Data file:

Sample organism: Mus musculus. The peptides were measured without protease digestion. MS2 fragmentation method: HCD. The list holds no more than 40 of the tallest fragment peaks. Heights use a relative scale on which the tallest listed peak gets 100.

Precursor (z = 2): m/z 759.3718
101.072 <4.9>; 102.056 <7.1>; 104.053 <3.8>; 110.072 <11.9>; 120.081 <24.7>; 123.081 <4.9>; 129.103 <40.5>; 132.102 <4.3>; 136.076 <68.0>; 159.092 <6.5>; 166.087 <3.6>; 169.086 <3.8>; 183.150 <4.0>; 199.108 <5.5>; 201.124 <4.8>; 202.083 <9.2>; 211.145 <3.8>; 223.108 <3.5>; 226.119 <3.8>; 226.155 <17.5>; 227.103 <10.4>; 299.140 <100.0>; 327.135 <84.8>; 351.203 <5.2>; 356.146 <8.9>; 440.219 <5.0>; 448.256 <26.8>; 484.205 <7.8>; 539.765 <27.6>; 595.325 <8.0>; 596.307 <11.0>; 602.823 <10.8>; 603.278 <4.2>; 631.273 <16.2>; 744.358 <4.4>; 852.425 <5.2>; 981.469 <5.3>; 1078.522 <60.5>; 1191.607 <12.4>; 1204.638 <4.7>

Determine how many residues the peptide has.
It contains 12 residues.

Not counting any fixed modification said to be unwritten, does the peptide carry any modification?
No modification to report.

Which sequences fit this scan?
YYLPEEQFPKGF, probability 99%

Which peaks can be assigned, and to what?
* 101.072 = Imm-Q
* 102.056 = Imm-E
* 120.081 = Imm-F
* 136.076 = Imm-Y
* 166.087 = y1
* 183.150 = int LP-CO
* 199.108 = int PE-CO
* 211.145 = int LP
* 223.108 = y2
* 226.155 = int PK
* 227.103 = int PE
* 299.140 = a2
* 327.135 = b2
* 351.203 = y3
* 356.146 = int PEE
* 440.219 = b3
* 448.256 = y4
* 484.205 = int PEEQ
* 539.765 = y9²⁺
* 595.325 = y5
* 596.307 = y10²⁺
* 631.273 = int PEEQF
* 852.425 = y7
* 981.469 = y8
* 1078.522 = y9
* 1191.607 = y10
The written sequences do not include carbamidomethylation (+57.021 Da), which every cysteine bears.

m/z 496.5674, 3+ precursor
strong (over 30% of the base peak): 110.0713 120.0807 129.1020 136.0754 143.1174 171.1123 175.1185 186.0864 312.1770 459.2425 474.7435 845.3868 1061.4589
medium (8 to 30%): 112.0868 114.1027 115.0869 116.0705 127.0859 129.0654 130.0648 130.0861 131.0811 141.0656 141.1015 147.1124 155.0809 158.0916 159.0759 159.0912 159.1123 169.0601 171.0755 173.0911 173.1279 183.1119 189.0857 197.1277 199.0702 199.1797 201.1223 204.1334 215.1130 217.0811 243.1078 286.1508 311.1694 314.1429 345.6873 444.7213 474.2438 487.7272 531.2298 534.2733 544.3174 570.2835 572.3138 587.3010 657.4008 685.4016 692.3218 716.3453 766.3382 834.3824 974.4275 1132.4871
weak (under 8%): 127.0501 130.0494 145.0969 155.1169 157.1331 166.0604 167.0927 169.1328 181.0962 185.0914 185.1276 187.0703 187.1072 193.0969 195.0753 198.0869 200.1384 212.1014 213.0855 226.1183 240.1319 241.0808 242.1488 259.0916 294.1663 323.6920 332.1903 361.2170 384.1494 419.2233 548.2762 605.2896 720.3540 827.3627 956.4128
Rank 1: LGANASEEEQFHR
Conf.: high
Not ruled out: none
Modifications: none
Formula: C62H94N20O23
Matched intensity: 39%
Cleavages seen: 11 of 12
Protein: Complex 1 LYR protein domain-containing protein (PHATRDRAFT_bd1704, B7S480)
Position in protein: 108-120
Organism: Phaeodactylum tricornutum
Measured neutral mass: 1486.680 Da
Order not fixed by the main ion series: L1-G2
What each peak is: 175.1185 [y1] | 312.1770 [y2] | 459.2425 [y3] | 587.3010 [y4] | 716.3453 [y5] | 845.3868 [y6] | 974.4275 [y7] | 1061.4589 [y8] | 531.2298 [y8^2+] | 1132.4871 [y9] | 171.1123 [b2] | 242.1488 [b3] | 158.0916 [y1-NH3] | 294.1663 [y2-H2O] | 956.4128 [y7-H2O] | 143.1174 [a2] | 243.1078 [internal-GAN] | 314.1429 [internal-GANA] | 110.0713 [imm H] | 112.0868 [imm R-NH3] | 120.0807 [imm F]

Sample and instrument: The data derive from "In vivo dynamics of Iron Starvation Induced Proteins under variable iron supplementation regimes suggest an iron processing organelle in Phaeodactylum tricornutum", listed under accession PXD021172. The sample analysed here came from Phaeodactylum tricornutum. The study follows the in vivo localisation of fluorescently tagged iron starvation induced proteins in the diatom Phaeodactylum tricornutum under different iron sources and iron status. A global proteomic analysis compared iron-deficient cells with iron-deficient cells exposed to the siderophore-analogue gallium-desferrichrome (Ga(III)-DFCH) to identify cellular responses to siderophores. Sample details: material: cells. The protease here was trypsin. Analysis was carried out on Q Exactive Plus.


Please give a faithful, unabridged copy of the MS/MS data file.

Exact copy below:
Sample organism: Mus musculus. The peptides were measured without protease digestion. MS2 fragmentation method: HCD. The list holds no more than 40 of the tallest fragment peaks. Heights use a relative scale on which the tallest listed peak gets 100.

Precursor (z = 2): m/z 759.3718
101.072 <4.9>; 102.056 <7.1>; 104.053 <3.8>; 110.072 <11.9>; 120.081 <24.7>; 123.081 <4.9>; 129.103 <40.5>; 132.102 <4.3>; 136.076 <68.0>; 159.092 <6.5>; 166.087 <3.6>; 169.086 <3.8>; 183.150 <4.0>; 199.108 <5.5>; 201.124 <4.8>; 202.083 <9.2>; 211.145 <3.8>; 223.108 <3.5>; 226.119 <3.8>; 226.155 <17.5>; 227.103 <10.4>; 299.140 <100.0>; 327.135 <84.8>; 351.203 <5.2>; 356.146 <8.9>; 440.219 <5.0>; 448.256 <26.8>; 484.205 <7.8>; 539.765 <27.6>; 595.325 <8.0>; 596.307 <11.0>; 602.823 <10.8>; 603.278 <4.2>; 631.273 <16.2>; 744.358 <4.4>; 852.425 <5.2>; 981.469 <5.3>; 1078.522 <60.5>; 1191.607 <12.4>; 1204.638 <4.7>

Determine how many residues the peptide has.
It contains 12 residues.

Not counting any fixed modification said to be unwritten, does the peptide carry any modification?
No modification to report.

Which sequences fit this scan?
YYLPEEQFPKGF, probability 99%

Which peaks can be assigned, and to what?
* 101.072 = Imm-Q
* 102.056 = Imm-E
* 120.081 = Imm-F
* 136.076 = Imm-Y
* 166.087 = y1
* 183.150 = int LP-CO
* 199.108 = int PE-CO
* 211.145 = int LP
* 223.108 = y2
* 226.155 = int PK
* 227.103 = int PE
* 299.140 = a2
* 327.135 = b2
* 351.203 = y3
* 356.146 = int PEE
* 440.219 = b3
* 448.256 = y4
* 484.205 = int PEEQ
* 539.765 = y9²⁺
* 595.325 = y5
* 596.307 = y10²⁺
* 631.273 = int PEEQF
* 852.425 = y7
* 981.469 = y8
* 1078.522 = y9
* 1191.607 = y10
The written sequences do not include carbamidomethylation (+57.021 Da), which every cysteine bears.

m/z 496.5674, 3+ precursor
strong (over 30% of the base peak): 110.0713 120.0807 129.1020 136.0754 143.1174 171.1123 175.1185 186.0864 312.1770 459.2425 474.7435 845.3868 1061.4589
medium (8 to 30%): 112.0868 114.1027 115.0869 116.0705 127.0859 129.0654 130.0648 130.0861 131.0811 141.0656 141.1015 147.1124 155.0809 158.0916 159.0759 159.0912 159.1123 169.0601 171.0755 173.0911 173.1279 183.1119 189.0857 197.1277 199.0702 199.1797 201.1223 204.1334 215.1130 217.0811 243.1078 286.1508 311.1694 314.1429 345.6873 444.7213 474.2438 487.7272 531.2298 534.2733 544.3174 570.2835 572.3138 587.3010 657.4008 685.4016 692.3218 716.3453 766.3382 834.3824 974.4275 1132.4871
weak (under 8%): 127.0501 130.0494 145.0969 155.1169 157.1331 166.0604 167.0927 169.1328 181.0962 185.0914 185.1276 187.0703 187.1072 193.0969 195.0753 198.0869 200.1384 212.1014 213.0855 226.1183 240.1319 241.0808 242.1488 259.0916 294.1663 323.6920 332.1903 361.2170 384.1494 419.2233 548.2762 605.2896 720.3540 827.3627 956.4128
Rank 1: LGANASEEEQFHR
Conf.: high
Not ruled out: none
Modifications: none
Formula: C62H94N20O23
Matched intensity: 39%
Cleavages seen: 11 of 12
Protein: Complex 1 LYR protein domain-containing protein (PHATRDRAFT_bd1704, B7S480)
Position in protein: 108-120
Organism: Phaeodactylum tricornutum
Measured neutral mass: 1486.680 Da
Order not fixed by the main ion series: L1-G2
What each peak is: 175.1185 [y1] | 312.1770 [y2] | 459.2425 [y3] | 587.3010 [y4] | 716.3453 [y5] | 845.3868 [y6] | 974.4275 [y7] | 1061.4589 [y8] | 531.2298 [y8^2+] | 1132.4871 [y9] | 171.1123 [b2] | 242.1488 [b3] | 158.0916 [y1-NH3] | 294.1663 [y2-H2O] | 956.4128 [y7-H2O] | 143.1174 [a2] | 243.1078 [internal-GAN] | 314.1429 [internal-GANA] | 110.0713 [imm H] | 112.0868 [imm R-NH3] | 120.0807 [imm F]

Sample and instrument: The data derive from "In vivo dynamics of Iron Starvation Induced Proteins under variable iron supplementation regimes suggest an iron processing organelle in Phaeodactylum tricornutum", listed under accession PXD021172. The sample analysed here came from Phaeodactylum tricornutum. The study follows the in vivo localisation of fluorescently tagged iron starvation induced proteins in the diatom Phaeodactylum tricornutum under different iron sources and iron status. A global proteomic analysis compared iron-deficient cells with iron-deficient cells exposed to the siderophore-analogue gallium-desferrichrome (Ga(III)-DFCH) to identify cellular responses to siderophores. Sample details: material: cells. The protease here was trypsin. Analysis was carried out on Q Exactive Plus.